07/10/2013, by CLAS

Booker without Borders?

The diverse 2013 Man Booker-shortlisted authors – the Zimbabwean NoViolet Bulawayo; the Canadian-born New Zealander Eleanor Catton; the Indian-American Jhumpa Lahiri; the Japanese-American-Canadian Ruth Ozeki; the Irish Colm Toíbín; and the British Jim Crace – will be the last to be celebrated under the prize’s traditional catchment area. In 2014, the prize opens to “any author writing in English,” not just the citizens of Ireland, Zimbabwe, and Commonwealth countries. Although the Booker Prize Foundation hails this “global expansion,” the UK press mostly regards this shift as extending the prize to American authors.

Changes to the prize’s catchment area have long been anticipated; speculation was particularly heightened when the Man Group assumed the Booker’s sponsorship in 2002. Now that the Americans are indeed coming (or at least are invited), the UK press is largely questioning the likelihood of non-Americans winning the prize. Americans were eligible for other international prizes—the Nobel Prize, the IMPAC Dublin Award, the Orange Prize/Women’s Prize for Fiction, the James Tait Black Prize, and the upcoming Folio Prize—before the Man Booker expansion. And it remains to be seen whether Americans will dominate future Man Booker shortlists. But rather than focus on whether non-Americans will now be overlooked, we should consider the implications for the body of literature that has been eligible for the Man Booker until now, and ask just how “global” is a prize that stipulates that books must be published in the UK?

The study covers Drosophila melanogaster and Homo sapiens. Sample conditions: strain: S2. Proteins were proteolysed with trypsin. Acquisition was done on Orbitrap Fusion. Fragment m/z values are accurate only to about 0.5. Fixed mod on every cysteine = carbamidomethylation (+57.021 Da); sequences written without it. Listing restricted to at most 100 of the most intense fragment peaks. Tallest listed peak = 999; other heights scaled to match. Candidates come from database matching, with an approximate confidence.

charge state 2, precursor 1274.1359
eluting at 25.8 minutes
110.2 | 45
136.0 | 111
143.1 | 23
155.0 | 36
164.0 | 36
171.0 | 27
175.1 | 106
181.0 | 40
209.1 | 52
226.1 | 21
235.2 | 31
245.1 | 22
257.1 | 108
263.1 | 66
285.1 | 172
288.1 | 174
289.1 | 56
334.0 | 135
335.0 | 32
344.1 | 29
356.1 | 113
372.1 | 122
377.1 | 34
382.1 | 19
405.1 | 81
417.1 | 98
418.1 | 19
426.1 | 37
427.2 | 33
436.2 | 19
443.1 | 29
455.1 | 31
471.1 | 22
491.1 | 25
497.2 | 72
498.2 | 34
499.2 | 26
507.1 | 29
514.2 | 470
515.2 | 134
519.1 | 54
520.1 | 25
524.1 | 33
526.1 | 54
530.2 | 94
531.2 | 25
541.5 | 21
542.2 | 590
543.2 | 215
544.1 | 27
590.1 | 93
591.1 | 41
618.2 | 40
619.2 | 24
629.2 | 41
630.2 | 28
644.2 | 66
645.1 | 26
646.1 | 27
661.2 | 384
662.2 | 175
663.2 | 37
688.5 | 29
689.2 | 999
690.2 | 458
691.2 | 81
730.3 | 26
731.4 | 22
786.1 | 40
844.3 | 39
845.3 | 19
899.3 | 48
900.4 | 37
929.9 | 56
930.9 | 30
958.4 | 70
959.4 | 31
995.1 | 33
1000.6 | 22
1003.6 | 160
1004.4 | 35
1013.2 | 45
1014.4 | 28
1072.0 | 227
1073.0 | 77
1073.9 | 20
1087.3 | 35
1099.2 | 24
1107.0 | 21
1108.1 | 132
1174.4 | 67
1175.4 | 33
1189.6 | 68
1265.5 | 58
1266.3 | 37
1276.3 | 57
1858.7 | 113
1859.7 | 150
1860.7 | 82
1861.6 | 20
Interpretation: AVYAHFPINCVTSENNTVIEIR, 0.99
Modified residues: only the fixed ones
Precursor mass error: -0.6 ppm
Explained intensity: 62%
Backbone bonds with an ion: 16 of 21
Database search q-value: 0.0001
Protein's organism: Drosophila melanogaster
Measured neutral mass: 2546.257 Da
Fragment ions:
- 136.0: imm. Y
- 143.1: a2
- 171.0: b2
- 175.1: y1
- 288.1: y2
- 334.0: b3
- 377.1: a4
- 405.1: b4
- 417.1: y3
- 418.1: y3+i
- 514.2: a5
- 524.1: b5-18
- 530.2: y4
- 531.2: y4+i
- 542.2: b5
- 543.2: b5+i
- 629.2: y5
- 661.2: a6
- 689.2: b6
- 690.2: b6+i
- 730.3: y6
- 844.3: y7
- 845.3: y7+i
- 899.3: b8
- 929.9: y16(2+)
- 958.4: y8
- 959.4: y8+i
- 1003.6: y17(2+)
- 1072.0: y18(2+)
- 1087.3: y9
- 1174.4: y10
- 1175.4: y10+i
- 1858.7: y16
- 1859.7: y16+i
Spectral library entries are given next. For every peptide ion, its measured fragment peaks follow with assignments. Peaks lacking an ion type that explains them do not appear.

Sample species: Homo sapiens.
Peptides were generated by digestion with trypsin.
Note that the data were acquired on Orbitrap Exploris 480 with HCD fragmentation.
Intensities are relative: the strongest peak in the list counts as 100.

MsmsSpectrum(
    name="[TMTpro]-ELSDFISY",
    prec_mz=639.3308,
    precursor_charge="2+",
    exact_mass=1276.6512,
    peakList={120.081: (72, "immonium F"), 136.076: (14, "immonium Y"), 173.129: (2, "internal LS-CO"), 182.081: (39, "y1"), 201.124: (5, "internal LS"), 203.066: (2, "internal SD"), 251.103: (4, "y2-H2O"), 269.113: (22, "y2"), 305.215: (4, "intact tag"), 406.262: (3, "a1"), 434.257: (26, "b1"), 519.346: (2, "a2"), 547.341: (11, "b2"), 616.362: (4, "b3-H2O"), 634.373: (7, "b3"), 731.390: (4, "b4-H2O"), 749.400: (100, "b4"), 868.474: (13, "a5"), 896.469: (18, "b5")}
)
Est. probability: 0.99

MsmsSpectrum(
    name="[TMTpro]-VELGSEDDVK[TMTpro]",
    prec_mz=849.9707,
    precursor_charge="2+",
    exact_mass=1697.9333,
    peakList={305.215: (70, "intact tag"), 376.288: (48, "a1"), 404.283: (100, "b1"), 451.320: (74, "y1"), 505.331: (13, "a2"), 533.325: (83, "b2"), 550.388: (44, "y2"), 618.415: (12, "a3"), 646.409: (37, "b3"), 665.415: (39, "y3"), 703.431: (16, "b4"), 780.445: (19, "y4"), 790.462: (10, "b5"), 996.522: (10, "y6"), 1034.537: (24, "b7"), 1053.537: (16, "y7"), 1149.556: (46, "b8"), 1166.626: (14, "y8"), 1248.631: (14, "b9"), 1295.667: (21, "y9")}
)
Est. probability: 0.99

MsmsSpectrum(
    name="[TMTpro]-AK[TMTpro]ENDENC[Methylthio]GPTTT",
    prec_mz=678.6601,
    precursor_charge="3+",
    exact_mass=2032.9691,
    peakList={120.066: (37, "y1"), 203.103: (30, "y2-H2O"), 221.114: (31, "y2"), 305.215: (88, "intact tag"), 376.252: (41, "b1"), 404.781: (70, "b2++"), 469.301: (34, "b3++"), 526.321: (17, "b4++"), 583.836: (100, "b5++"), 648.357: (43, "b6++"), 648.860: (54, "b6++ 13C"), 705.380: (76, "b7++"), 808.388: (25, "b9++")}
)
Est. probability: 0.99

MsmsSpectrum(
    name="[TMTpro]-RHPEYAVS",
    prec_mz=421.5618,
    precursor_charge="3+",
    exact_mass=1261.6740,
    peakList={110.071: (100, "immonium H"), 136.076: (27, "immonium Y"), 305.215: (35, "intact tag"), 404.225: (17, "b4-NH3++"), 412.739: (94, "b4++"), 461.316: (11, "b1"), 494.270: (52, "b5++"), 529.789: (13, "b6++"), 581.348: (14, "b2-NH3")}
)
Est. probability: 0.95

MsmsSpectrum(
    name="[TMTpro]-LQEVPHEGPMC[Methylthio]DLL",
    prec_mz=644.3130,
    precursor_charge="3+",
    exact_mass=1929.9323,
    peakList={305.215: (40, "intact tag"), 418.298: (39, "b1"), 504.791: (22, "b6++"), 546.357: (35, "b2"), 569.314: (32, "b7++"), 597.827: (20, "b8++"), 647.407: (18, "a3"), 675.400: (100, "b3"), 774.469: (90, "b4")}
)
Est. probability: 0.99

In expanding its catchment area, the Man Booker abandons its ostensibly postcolonial framework, which put even the imperial centre into the context of the literature of other Commonwealth countries. One problematic requirement remains, however: only books published in the UK have ever been eligible, a major obstacle (shared with the likes of the Orange/Women’s Prize, the James Tait Black, the Folio) for numerous non-UK writers. As a scholar and teacher of Canadian literature, for instance, I am keenly aware of the many prominent and extraordinarily gifted Canadian writers (such as Dionne Brand and Thomas King) who are not published in the UK. If the Man Booker Prize’s director Ion Trewin argues that “increased competition would make winning an even greater accolade”, the seemingly international competition is considerably curtailed from the outset.

In demanding UK publication, the Man Booker privileges the UK’s literary culture. Eschewing this publication criterion would not be impossible. The IMPAC Dublin requires publication in English, regardless of location. In terms of postcolonial literature, the former Commonwealth Writers’ Prize judged texts within geographical regions, without the necessity of UK publication, before selecting the overall prize from the regional winners. This prize has scaled down recently to a short-story prize. With the Man Booker seemingly going global, however, we may need something like the Commonwealth prize’s former incarnation. If the Folio and Man Booker Prizes will cover the same ground, apparently open to all writers in English but excluding many, a postcolonial award following in the footsteps of the Commonwealth Writers’ Prize could be a welcome challenge in its reach and inclusivity.

Dr Gillian Roberts is Associate Professor of North American Cultural Studies. She is the author of Prizing Literature: the Celebration and Circulation of National Culture (University of Toronto Press, 2011).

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Posted in American and Canadian Studies